Further, PostgreSQL 9.3's User-Defined Background Workers allow developers to write task managers, request handlers, parallel processors, queuing tools and other helper applications to enable PostgreSQL as a workload coordinator. One example of this already released is Mongres, a background worker which accepts MongoDB queries, interprets them and passes them on to PostgreSQL.


Tuesday 20 August 2013

the chamelion circuit

I decided to create a brand new project to migrate schema and data from mysql (for now) to PostgreSQL.

I've named pg_chamelion as the database from can be anything. As I said I'm starting with mysql but when I'll get an usable product I will write libraries for sqllite and other dbms.

I'm using sqlalchemy, quick and dirty.

I'm not a great fan of those database abstraction layers; they are making developers ignorant about a wonderful language called SQL and generating monsters IMHO.

Anyway, the metadata package is idiots proof, I've written a conect-read-transform library in barely 120 rows and now I'm able to dump the ddl on file or write directly over a postgresql connection.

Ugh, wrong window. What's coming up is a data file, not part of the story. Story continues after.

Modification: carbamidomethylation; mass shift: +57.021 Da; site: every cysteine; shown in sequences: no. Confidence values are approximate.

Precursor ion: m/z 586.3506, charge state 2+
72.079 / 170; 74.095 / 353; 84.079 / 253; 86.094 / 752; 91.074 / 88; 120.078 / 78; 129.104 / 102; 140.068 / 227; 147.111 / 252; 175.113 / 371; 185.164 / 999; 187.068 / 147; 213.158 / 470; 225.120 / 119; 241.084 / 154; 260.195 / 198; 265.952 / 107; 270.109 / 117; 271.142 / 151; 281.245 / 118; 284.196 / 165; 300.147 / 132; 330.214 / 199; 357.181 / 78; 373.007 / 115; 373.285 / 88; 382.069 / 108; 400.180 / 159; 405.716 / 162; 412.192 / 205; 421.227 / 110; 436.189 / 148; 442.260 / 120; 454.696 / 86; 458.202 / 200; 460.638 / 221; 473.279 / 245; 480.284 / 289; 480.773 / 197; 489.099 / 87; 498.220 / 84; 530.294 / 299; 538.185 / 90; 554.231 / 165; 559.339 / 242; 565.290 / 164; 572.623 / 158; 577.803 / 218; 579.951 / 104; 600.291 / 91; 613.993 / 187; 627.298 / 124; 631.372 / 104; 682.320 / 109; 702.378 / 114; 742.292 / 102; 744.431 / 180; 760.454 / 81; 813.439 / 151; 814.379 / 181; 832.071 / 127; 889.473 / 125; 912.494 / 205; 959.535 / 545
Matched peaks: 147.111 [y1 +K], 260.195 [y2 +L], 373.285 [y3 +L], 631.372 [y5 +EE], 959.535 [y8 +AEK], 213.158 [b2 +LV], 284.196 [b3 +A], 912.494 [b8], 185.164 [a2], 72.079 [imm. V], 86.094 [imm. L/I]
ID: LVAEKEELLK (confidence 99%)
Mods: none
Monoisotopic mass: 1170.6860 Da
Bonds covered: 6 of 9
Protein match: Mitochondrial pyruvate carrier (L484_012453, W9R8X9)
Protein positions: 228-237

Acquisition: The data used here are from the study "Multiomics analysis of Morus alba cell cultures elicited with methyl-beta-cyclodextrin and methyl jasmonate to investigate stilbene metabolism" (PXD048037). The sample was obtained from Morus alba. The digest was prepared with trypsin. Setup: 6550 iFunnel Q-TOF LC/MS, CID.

The next step is to move data across the databases; I'll give freedom of choice, statements or dump reload using copy.

My old script used statements and incredibly worked fine even for medium size databases, but if I want my new library to be usable for the new buzzword, bigdata I need an high performance strategy or this will remain a nice toy.

The project can be pulled here, GPL V3 licence.  

Tuesday 16 July 2013

Pythons elephants and zombie

Sorry for the delay.
I want to thank the brighton and hove python users group for the great evening.

As I promised here's the view to get the dead files on the PGDATA.
Dead files are files not mapped in the pg_class system table.
They can be present if any new file generation is interrupted by a crash recovery where the wal replay rollback the system catalogue operation but not delete the new files.
Not sure if this is a bug.
Anyway this is the code on pastebin.

Please be aware the view is specific for PostgreSQL 9.2. I'll try to build a self adapting version sooner or later.

As I had some interest in PostgreSQL I've started a simple google group, the sea elephants, for aggregating PostgreSQL users in the Brighton and Hove area.

I know there's a national usergroup (or some sort of it) but in my humble experience, local is better.

Because it's better to start from the little things, like a good beer in a lovely pub.

And yes this is an hint for the first meeting ever.

Friday 5 July 2013

Wednesday 3 July 2013

Upcoming Talk

A quick post to update my upcoming tlalk.

I still having some problems to organise and concentrate, so I decided to cancel my talk in Milton Keynes.